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  • How We Get Through This Mess

    The group was a Vistage group in which my daughter Tiffani participates. This is an organization of 12 businesspeople (in this case all CEOs of small businesses) who meet once a month to share and learn about better business practices, accountability, planning, and all the aspects of running a business. Every person I have ever met who has been involved in Vistage has had good things to say about it. I have watched it help Tiffani a lot. She truly runs our business now, allowing me to read and write and travel and speak. I am a very lucky man and proud Dad.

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  • The Age of Deleveraging

    This is the season when pundits feel compelled to make annual forecasts. I will make mine, as I traditionally do, in the first letter of January. But already we have seen a wide range of forecasted outcomes. Are we going to grow at 5-6% or at 1-2% or dip back into recession? Why such disparity? I think part of the reason is a basic disagreement on the nature of the just-lapsed recession. Today we explore that issue. Then I point you to a way to help those who are desperately in need and only wish they had our problems. For those interested, I enclose a picture of my new granddaughter.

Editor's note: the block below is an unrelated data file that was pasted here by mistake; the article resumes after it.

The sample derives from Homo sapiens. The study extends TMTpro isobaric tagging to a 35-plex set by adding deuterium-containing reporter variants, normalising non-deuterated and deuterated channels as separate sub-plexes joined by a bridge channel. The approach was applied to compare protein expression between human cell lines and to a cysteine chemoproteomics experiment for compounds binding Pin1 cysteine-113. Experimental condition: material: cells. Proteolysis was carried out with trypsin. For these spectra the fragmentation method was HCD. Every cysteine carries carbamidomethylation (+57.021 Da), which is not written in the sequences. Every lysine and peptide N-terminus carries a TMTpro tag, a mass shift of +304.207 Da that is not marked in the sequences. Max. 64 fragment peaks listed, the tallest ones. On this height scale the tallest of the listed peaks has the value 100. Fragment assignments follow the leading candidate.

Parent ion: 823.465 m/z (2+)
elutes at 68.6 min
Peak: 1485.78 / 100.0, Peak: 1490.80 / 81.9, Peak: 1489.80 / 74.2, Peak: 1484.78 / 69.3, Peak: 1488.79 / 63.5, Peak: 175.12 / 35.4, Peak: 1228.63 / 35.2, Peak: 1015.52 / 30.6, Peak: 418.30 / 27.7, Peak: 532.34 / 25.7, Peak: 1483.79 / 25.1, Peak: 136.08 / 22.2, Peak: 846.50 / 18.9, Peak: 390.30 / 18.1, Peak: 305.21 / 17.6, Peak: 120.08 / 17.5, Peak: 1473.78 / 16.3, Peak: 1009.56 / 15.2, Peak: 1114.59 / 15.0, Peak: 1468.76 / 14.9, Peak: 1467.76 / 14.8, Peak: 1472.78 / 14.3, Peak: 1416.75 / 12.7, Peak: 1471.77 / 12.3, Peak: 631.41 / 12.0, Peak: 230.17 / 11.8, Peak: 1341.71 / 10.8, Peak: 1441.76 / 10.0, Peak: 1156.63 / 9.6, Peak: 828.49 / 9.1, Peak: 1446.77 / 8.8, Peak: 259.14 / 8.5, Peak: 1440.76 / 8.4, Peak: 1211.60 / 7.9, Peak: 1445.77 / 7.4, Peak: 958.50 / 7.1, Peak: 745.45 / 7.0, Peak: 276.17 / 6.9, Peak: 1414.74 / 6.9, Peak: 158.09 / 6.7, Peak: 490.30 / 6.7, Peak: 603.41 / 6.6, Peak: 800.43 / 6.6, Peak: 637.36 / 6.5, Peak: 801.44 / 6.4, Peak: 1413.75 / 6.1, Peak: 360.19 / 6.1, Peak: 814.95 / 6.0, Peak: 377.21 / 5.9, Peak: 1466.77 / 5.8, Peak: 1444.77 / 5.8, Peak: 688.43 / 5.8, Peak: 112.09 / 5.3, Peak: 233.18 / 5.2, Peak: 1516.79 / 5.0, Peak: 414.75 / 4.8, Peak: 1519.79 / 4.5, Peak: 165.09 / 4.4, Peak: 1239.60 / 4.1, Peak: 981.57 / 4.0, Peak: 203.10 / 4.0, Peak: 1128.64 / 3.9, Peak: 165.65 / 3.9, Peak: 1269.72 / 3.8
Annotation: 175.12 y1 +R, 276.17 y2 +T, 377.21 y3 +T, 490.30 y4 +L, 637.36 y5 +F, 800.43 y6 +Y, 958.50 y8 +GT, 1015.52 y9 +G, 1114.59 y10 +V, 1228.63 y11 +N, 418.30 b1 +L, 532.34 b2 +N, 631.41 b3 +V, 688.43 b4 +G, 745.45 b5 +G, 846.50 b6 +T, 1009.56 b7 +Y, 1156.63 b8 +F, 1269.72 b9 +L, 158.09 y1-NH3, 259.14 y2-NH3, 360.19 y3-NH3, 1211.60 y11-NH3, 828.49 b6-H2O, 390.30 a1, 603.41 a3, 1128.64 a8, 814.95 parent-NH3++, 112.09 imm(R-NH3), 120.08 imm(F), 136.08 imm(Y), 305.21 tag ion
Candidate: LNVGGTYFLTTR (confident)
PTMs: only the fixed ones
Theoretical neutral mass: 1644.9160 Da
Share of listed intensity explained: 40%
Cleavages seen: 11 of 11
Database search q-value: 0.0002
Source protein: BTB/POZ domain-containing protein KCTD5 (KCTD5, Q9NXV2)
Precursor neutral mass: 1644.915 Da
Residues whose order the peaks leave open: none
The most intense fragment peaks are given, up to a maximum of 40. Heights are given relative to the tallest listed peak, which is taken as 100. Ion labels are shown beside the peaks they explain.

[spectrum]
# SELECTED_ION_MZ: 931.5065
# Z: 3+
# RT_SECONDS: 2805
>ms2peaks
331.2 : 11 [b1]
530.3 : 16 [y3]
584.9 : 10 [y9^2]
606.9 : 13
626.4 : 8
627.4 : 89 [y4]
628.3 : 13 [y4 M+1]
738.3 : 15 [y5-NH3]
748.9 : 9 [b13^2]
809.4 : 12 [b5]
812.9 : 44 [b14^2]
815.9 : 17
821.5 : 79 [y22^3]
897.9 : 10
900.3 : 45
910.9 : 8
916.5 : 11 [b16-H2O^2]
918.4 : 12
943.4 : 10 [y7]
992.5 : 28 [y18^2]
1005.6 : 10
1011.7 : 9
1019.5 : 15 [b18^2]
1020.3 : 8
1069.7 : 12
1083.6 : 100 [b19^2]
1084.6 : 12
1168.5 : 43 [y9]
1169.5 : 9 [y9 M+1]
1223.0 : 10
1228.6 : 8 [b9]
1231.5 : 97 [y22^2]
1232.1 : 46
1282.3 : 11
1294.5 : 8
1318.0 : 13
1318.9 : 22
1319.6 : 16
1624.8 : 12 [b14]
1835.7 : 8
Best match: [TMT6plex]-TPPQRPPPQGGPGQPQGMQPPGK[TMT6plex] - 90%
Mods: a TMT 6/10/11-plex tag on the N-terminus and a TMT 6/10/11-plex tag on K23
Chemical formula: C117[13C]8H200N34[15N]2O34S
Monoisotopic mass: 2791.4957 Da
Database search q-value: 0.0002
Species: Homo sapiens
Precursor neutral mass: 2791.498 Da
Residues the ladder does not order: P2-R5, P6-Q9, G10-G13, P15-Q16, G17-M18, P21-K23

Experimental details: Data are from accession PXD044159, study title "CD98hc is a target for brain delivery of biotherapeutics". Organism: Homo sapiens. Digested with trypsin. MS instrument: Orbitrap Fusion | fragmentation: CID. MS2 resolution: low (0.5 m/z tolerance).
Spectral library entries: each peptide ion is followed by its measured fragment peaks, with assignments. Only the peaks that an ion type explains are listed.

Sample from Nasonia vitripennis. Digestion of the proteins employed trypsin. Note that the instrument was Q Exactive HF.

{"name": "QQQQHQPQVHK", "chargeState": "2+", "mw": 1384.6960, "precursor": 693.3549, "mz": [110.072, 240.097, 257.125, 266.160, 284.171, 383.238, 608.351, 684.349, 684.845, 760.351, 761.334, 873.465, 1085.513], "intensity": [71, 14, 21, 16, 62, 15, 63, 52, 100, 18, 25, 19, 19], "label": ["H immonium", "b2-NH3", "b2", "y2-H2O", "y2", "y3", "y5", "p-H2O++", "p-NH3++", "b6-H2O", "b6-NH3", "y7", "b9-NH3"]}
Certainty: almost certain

And finally, I start the process of getting ready, after ten years, to actually buy some stocks. Yes, it is true. Am I throwing in the towel and becoming a bull, or do I just see an opportunity? Stay tuned.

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  • Thoughts on the Statistical Recovery

    We are clearly starting to get some better data points here and there. But as I pointed out this summer, it is going to be a recovery in the statistics and not in the things that count, such as income and employment. This week we look at the nascent recovery (which could be at 3% this quarter) and try to look out into the future to see what it means. We look at how recoveries come about, and why I am concerned that we will see a double dip recession. Plus, I learned some new tricks courtesy of my new granddaughter which Tiffani had this week. There is a lot to cover, but it should be interesting.